Defects and Errors in Quantum Computers Described With New Model
New model helps to describe defects and errors in quantum computers
Points to note…
+ The number of defects that show up in quantum annealing depends on the time taken to pass the phase transition. “If you have millions of years to slowly change the interactions between units, you do not get defects, but that is not very practical,” Mayo remarks. The trick is in designing finite-time—and therefore more practical—schedules to obtain an acceptable number of defects with high probability. The research project in which he participated was aimed at creating a model that could estimate the number of defects and guide the optimum design of these systems.
This annealing of a medium is described by the Kibble-Zurek mechanism, originally designed to explain how a phase transition resulted in ordered structures in the early Universe. It was subsequently discovered that it could be used to describe the transition of liquid helium from a fluid to a superfluid phase. “The mechanism is universal and is also used in quantum computing based on quantum annealing,” explains Mayo. This technology is already on the market and is capable of solving complex puzzles such as the traveling salesman problem. However, a problem with this type of work is that defects that occur during the annealing process will distort the results.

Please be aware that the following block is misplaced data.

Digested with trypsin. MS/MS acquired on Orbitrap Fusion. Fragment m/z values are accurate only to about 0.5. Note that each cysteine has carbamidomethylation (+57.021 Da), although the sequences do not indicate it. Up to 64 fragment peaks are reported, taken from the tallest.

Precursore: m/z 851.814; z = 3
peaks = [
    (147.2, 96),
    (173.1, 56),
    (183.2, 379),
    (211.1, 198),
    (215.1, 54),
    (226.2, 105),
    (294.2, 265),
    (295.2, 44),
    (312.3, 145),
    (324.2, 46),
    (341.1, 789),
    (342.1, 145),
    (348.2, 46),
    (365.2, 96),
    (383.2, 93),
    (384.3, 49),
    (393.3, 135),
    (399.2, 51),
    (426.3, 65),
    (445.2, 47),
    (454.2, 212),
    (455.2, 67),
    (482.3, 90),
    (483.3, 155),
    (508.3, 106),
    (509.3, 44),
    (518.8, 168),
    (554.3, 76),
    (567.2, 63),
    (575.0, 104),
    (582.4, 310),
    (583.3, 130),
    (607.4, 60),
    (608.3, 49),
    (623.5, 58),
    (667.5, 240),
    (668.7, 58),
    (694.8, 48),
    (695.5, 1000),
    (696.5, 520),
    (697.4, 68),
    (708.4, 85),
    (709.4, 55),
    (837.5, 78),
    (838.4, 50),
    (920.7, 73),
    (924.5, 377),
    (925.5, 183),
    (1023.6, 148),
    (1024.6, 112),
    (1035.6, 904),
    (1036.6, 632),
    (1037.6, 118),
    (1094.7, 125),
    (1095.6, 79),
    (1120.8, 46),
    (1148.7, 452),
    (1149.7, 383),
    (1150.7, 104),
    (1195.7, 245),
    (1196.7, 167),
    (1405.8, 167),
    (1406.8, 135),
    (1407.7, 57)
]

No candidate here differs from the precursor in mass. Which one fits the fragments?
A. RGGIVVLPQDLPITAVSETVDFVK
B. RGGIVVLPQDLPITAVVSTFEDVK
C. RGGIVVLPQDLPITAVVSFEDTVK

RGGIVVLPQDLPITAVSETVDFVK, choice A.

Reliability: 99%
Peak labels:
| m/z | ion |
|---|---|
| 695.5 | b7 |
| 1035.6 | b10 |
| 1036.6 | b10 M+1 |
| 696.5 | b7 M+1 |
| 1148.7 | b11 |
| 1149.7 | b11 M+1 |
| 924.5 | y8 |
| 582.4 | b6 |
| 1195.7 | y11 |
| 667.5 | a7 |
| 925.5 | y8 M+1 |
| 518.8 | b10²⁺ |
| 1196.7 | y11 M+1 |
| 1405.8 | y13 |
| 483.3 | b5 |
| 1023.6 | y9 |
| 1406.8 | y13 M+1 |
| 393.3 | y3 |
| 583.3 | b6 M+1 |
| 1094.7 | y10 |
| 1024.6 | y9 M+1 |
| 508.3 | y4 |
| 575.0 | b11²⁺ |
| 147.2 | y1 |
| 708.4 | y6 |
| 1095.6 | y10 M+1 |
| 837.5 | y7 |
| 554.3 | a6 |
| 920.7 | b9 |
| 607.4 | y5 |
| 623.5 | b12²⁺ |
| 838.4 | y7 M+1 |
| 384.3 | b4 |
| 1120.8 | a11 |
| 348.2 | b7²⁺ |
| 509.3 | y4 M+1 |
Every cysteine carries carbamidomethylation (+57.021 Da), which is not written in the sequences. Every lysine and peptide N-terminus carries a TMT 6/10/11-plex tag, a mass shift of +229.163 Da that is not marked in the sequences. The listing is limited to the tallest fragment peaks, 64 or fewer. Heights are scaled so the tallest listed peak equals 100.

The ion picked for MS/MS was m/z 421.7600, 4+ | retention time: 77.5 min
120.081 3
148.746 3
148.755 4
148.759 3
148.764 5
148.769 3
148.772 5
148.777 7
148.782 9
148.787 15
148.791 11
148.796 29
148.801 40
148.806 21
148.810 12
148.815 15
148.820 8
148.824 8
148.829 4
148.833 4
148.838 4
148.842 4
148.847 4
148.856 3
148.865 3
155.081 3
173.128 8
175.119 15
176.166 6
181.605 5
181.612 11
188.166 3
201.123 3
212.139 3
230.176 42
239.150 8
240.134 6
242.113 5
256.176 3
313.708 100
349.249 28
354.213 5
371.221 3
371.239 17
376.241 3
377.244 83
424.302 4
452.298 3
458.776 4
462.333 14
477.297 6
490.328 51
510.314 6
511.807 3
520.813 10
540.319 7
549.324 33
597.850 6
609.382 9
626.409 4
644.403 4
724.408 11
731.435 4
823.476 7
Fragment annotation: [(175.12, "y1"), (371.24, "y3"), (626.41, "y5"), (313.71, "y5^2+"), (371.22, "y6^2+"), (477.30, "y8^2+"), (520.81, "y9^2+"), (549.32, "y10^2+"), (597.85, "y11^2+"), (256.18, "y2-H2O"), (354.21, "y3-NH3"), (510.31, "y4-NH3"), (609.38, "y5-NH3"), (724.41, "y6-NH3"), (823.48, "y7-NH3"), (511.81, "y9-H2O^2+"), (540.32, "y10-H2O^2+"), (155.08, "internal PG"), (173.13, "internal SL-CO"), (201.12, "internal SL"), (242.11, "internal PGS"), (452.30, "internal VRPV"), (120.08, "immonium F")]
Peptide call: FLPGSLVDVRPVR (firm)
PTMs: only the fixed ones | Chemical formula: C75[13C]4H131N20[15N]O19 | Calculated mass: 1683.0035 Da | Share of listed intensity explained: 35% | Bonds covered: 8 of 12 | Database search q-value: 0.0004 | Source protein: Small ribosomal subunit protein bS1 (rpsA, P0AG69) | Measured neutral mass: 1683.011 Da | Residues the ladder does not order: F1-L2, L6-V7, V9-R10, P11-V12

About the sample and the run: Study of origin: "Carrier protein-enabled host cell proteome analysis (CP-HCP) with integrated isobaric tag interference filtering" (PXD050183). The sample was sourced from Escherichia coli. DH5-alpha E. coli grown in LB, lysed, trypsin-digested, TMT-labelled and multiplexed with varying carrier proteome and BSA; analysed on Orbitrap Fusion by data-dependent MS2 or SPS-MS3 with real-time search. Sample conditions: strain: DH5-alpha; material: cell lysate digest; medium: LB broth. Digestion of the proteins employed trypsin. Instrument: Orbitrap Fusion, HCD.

+ To do this, the physicists used theoretical tools to describe phase transitions and numerical simulations to estimate the defect distribution during cooling.
+ As each domain can have one of two values (up or down in the example of the magnetic moments), they could estimate the chances of two opposite domains meeting and creating a defect. This led to a statistical model based on binomial distribution, which could be used to predict how a system should be cooled to create the smallest number of defects. The model was verified against independent numerical simulations and appeared to work well.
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